• There is a big difference between asking for help and asking for the answer. Especially when they have a whole assignment posted. If they really wanted help so they could learn how to do it, then they wouldn't be asking for just the answer. They clearly just want someone else to do their homework for them.
  • I don’t, they keep me up to date.And as you said many students can't get any help at home.
  • alot of parents get frustrated out of ignorance, not from being annoyed. IT IS HARD TRYING TO EXPLAIN TO YOUR KID THAT YOU DONT HAVE A CLUE BECAUSE YOU DIDNT GET PAST 7TH GRADE BEFORE YOU BECAME A PARENT. It is sad, then when the child fails the parents want to show up in designer clothing with designer purses, in luxury cars, and curse out the teacher the principal and every office worker, because their child thought George Washington was a name brand shoe.
  • I don't have a problem if somebody asks for help, but I don't see them asking for help, I see them asking for answers.
  • (long answer) I've never weighed in on this one, so here's my two cents worth. To me, there's a big difference between saying "give me, give me, give me .. the answers" and "here's what I have to answer .. here's what I've tried so far .. I'm thinking this .. what might I try next?" It's all about ATTITUDE. The first one above implies wanting something for nothing. No work. No collaboration. No mentoring even. Just wanting an easy out. Then, skate by .. now in school .. later in life .. all on someone else's efforts. I feel "used" in those situations and tend not to answer. I don't say terrible things to those folks. I just ignore them. The second one above implies someone who is actively WORKING on their homework .. assumes they SHOULD .. and now is coming to get advice on how to proceed .. NOT for easy answers. That's the person I'd go out of my way for .. teaching them HOW TO FISH rather than tossing them a FISH good for one meal then they're right back .. since they have no idea how to fish! A side note at the end here? I've run into the same principle with adults so I don't think it's just a "kid or teenager thing". I run into it all the time in genealogy circles. Researchers meet up and find they have surname or locality interests in common. Some genealogy board posters will write and say "give me everything you've got on the xyz family". As a given RIGHT! Even if it's taken you 30 years and lots of money to find that information. Not only that, but you may not even get a thank you for any bits of it you DO decide to share. But luckily there are others who ask a question about this or that ancestor .. but include what they've already tried! Like the above, they assume they have a role to play .. share what they've done so far .. even share WHAT THEY THINK of what they've found .. THEN ask for help. And that help isn't usually "give me the answer", but rather .. what direction to research next or possible record sources to try or even get a different interpretation of the facts they've found so far. So full circle? It's not about homework. It's not about ancestor information. It's all about PEOPLE - their attitudes - expectations - style - ultimately, their values. I don't appreciate "moochers" but I value highly "collaborators" who simply don't yet have an answer. If it's only a "take" atmosphere, then after awhile, no surprise if there's either resentment or burnout. But if there's a "give and take" atmosphere? Anything is possible and we can all help each other a LOT. :)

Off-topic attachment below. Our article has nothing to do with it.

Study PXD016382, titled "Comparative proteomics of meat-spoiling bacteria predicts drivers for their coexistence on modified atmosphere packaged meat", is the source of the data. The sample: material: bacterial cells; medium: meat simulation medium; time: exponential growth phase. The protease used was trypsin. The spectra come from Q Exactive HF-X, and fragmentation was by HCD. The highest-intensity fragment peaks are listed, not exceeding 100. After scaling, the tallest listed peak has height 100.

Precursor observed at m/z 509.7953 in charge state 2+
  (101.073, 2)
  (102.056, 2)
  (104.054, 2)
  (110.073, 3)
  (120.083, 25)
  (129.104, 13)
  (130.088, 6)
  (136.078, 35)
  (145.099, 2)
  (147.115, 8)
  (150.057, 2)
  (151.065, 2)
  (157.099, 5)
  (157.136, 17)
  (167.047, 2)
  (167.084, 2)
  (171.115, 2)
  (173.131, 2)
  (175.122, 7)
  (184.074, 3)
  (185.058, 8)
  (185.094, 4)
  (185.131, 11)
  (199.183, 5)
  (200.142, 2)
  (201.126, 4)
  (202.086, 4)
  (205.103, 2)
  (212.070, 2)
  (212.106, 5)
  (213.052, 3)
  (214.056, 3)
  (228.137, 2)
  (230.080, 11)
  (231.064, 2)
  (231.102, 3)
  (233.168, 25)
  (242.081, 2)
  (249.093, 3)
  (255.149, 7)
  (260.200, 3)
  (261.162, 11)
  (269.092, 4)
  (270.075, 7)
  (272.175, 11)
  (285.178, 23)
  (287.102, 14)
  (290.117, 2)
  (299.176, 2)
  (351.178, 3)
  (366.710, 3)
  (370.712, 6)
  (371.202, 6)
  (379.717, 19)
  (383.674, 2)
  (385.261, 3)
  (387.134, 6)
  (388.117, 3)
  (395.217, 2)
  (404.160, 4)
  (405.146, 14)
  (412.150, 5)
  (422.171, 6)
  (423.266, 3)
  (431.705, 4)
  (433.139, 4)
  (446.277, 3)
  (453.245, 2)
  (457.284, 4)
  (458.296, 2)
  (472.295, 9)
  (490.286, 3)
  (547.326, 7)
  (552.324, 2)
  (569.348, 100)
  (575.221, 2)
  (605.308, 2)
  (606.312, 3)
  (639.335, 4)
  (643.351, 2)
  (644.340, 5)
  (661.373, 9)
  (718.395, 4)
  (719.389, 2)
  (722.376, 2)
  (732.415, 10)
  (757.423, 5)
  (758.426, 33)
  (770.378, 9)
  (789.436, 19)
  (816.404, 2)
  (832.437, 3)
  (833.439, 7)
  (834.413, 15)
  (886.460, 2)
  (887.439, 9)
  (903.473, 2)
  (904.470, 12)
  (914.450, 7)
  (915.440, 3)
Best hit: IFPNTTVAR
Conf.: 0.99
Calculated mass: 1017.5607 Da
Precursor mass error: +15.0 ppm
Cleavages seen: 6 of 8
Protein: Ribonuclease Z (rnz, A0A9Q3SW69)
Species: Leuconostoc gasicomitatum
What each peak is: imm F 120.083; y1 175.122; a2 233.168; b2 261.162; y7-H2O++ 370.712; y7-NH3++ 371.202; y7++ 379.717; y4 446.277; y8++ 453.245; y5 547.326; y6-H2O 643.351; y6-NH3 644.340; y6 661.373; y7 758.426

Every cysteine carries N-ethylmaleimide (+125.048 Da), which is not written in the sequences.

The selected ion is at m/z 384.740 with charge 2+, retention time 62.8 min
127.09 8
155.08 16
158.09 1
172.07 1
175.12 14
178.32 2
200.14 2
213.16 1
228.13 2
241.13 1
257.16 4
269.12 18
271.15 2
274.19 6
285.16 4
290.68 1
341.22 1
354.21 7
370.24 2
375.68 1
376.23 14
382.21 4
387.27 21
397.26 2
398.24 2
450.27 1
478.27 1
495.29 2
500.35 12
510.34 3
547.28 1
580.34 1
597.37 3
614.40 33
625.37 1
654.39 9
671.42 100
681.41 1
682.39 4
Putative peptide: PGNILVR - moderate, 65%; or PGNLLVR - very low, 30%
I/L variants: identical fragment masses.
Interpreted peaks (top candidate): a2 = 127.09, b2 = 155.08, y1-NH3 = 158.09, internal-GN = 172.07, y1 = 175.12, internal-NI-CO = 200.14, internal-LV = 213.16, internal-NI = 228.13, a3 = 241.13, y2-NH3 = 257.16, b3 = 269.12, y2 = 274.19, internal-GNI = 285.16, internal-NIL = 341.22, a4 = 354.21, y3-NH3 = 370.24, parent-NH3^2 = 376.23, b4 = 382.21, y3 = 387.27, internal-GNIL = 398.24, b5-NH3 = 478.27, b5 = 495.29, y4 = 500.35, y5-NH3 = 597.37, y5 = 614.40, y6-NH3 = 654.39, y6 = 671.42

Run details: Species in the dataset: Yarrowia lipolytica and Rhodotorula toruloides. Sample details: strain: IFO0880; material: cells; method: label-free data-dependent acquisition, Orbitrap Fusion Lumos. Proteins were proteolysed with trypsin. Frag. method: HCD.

• It depends on the circumstances. Several factors must be considered. How often is the child asking for help? How many times does the child ask for help during one assignment? What type of question(s) is he or she asking? Has the child tried to do the work his or herself? It's important that a child feels that their parents or teacher are approachable and to not be shy to ask for help because giving up a difficult assignment or settling for less than their best are not options, however, at the same time, he or she needs to learn to be self-reliant. There's a fine line between a child who is struggling and a child who just isn't taking the initiative as well as between helping the child and doing most or all of the work. If a child is given a list of vocabulary words and tasked with finding the definition of each word in the dictionary and copying it down, there is a significant difference between flipping the dictionary to the page with the needed word for him or her and showing him or her how to look up the word themselves (the preceding is a real scenario from when I was in 5th grade). There is also a whole nother angle to this. Perhaps the frustration is not caused by the child asking for help but by the parent's being incapable of helping. For example, I'll be incapable of helping my niece years from now when she's in high school and/or possible future children with chemistry homework if they ever need it as I never took chemistry.
  • 1-16-2017 The biggest problem is when teachers don't teach, and a kid doesn't even know the right question to ask. For example, teachers don't know how to teach fractions. They never did. When I was a kid in the 50s, teachers spent two and a half freaking years trying to teach us fractions by showing us bits of colored paper. I had already learned the subject completely in fifth grade, in one afternoon, by measuring boards with a ruler and figuring how far apart to put the nails. I just feel sick when a kid asks a question about fractions because it means that tax money spent on public schools is wasted.

Copyright 2018, Wired Ivy, LLC

Answerbag | Terms of Service | Privacy Policy